After collecting the branches and before you put them in a container of water, you’ll want to make a new, clean cut at the base of the branch. The old technique was to smash the bottom of the branches with a hammer and then put them in water. This was believed to help the stems absorb water. In truth, all smashing does is damage the tissue of the branches and cause a lot more bacterial/fungal growth in the water. Instead of using a hammer, just cut the ends of the branches with sharp pruning shears or a knife and immediately place them in water.

When the branches are in a container and arranged to your liking, you can place them anywhere in the house. I like to put them near a window but it’s not necessary because the forsythia buds have already formed and the nutrients to get them to emerge are present in the branches. The only recommendation I’d make is that if the water starts getting cloudy, take out the branches, make a fresh cut on the end of each branch and put them back in the vase after cleaning it and replacing the water.

Forsythia

Forsythia

Within a few weeks, depending on the temperature in your home, the forsythia branches should blossom. The bright yellow blooms are a great pick-me-up for a dreary, late winter day.

The Tiniest Amaryllis

Amaryllis

Amaryllis

A few weeks ago I checked on the amaryllis bulbs that I had stored over the winter. I have some large bulbs that had blossomed last year and had grown larger over the summer, reaching about 4-5 inches in diameter. Mixed in with these larger bulbs were offsets (small bulbs that form at the base of the main bulb) that I had separated from the mother bulb in the spring and grown during the summer. Some were a couple of inches and one was about 1.5″ in diameter.

Many of the bulbs had started to sprout and I could see a flower shoot emerging from the top of the bulb. But what amazed me was that some of the small bulbs were showing flower shoots! I had assumed that it would be at least another year of growth before this little bulbs would blossom.

Amaryllis Plants

Amaryllis Plants

When I saw the bulbs with flower shoots, I potted them up and put them into a sunny window. Now a few weeks later I have three amaryllis getting ready to blossom. One bulb is small – under 3″. Another is little – under 2″. The third is just plain tiny – 1.5″. I don’t know how many blossoms these little bulbs will produce but it’s nice to see that my amaryllis propagation is finally paying off.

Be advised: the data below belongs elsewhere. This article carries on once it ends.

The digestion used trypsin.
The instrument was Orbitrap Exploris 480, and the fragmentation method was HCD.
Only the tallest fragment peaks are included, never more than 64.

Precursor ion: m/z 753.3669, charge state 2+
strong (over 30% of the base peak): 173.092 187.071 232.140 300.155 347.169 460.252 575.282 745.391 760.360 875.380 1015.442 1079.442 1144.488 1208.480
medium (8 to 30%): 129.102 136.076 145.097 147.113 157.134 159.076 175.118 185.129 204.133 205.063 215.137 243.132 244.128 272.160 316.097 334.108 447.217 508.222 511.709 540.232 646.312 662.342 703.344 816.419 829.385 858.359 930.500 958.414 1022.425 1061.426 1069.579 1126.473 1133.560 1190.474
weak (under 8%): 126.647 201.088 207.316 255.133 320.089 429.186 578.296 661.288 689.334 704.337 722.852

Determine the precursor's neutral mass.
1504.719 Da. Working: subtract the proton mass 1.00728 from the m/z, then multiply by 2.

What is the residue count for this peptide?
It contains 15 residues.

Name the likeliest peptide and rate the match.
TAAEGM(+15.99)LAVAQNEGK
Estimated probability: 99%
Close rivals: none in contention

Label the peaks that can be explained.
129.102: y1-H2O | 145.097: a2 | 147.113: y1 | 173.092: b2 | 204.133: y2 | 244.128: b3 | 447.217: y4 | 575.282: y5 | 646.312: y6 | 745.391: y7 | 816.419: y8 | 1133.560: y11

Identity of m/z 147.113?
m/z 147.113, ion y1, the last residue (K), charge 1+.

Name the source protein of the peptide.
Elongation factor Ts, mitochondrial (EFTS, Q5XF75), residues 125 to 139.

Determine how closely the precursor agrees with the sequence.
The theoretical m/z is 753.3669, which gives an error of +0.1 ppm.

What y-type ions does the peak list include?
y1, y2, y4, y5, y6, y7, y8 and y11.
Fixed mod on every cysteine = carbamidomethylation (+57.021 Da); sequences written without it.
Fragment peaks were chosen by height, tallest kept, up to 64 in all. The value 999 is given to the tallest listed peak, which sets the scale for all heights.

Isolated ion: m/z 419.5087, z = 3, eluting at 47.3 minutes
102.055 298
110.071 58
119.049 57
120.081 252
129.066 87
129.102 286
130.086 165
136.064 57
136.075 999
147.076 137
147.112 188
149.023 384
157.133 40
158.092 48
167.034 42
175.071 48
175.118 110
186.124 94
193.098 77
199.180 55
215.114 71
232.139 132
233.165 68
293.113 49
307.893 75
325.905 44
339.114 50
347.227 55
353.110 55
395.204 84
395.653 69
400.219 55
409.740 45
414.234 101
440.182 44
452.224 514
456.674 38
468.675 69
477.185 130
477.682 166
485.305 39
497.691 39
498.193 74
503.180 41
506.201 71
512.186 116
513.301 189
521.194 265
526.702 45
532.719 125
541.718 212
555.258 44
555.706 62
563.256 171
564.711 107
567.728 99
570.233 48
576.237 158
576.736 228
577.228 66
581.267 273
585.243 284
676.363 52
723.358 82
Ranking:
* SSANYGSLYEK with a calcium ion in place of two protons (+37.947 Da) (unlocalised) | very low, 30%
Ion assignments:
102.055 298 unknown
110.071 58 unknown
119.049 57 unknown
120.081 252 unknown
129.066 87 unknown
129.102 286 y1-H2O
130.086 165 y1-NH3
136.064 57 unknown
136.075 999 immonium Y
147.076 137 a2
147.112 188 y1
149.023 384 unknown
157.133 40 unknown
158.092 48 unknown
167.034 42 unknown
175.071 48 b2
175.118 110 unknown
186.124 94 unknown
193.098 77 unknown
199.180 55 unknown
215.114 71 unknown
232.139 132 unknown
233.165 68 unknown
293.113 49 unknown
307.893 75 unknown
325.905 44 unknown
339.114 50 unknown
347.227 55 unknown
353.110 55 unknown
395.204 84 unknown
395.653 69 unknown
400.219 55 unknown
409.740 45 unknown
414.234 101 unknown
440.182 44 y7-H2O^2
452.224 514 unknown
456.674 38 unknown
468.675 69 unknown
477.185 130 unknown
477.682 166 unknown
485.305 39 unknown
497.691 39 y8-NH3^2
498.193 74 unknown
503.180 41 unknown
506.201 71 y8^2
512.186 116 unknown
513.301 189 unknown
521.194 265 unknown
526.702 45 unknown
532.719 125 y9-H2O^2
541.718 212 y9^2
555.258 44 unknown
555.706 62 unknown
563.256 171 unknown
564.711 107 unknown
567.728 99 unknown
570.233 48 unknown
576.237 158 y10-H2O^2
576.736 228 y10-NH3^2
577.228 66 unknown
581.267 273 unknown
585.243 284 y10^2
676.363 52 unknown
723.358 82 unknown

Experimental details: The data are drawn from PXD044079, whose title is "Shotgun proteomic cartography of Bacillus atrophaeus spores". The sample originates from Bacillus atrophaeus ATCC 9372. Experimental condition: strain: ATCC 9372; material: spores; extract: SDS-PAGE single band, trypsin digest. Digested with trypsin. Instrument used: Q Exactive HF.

Seed Starting has Begun

It won’t be frost-free here in PA until the middle of May so it’s far too early to plant most of the seeds that I’ll be starting inside.

However there are two plants that I have started. The first is a fibrous rooted begonia. These plants grow slowly when they’re small so I started them a week ago.

Onion seeds beginning to germinate

Onion seeds beginning to germinate

The other seeds that I started in early February were onions. Most of the onions that I’ve grown have been from sets – small onion bulbs that are planted in mid-April. But there isn’t a lot of choice when it comes to varieties of onion sets. Also most sets don’t store very well.

If  you want to grow large storage onions you have to either grow them from seed or purchase plants. Last year I sowed some Corpa onion seeds in late February and planted the tiny little plants into the garden in April. (Unlike tomatoes and other tender plants, onions can take some frost so they can be planted before the frost-free date) The few that survived the rabbits produced nice onions in July.

This year I ran across a gardening calendar from Burpee which listed things that you should be doing to get ready for the new gardening season based on your hardiness zone. I was surprised to see that here in zone 6, they recommended sowing onion seeds inside in December or January. That seemed really early but it pushed me to start the onions a month earlier than I have in the past.

Two weeks of growth

Two weeks of growth

I’m growing them in a low container filled with sterile potting mix. The plants are under fluorescent lights and if the leaves get too long (a problem I’ve never had in the past) I can cut off the top few inches without damaging the plants. Time will tell what an extra month of growth will do for these onion plants.

The one thing I do know is that feels really good to begin starting seeds inside in preparation for another year of gardening.

Snowdrops – Harbingers of Spring

While the calendar still says that it’s winter, one look around the yard and it’s clear that spring is on its way.

The buds of the rose bushes are starting to swell. The spring-flowering bulbs are beginning to poke out of the ground. And one plant is already blossoming – the snowdrop (Galanthus).

Snowdrop

Snowdrop

This bulb is one of the first flowers to bloom in the spring.  Snowdrops blossom weeks before crocus and other early blooming bulbs.

I planted snowdrop bulbs a few years ago. I had read that these bulbs don’t like to be out of the soil and that many of the bulbs in a bag of snowdrops from a garden center won’t be viable because of being out of the soil for such a long time. I have to say that this was my experience. The first year only one bulb grew and blossomed.

But each year the tiny clump of bulbs is growing – this year I’m up to three blossoms! While these little plants don’t have the visual punch of a tulip or hyacinth, there’s something exciting about looking closely at the garden in late winter and finding a flower in bloom.

Yes, the snowdrops are blossoming so spring can’t be far away.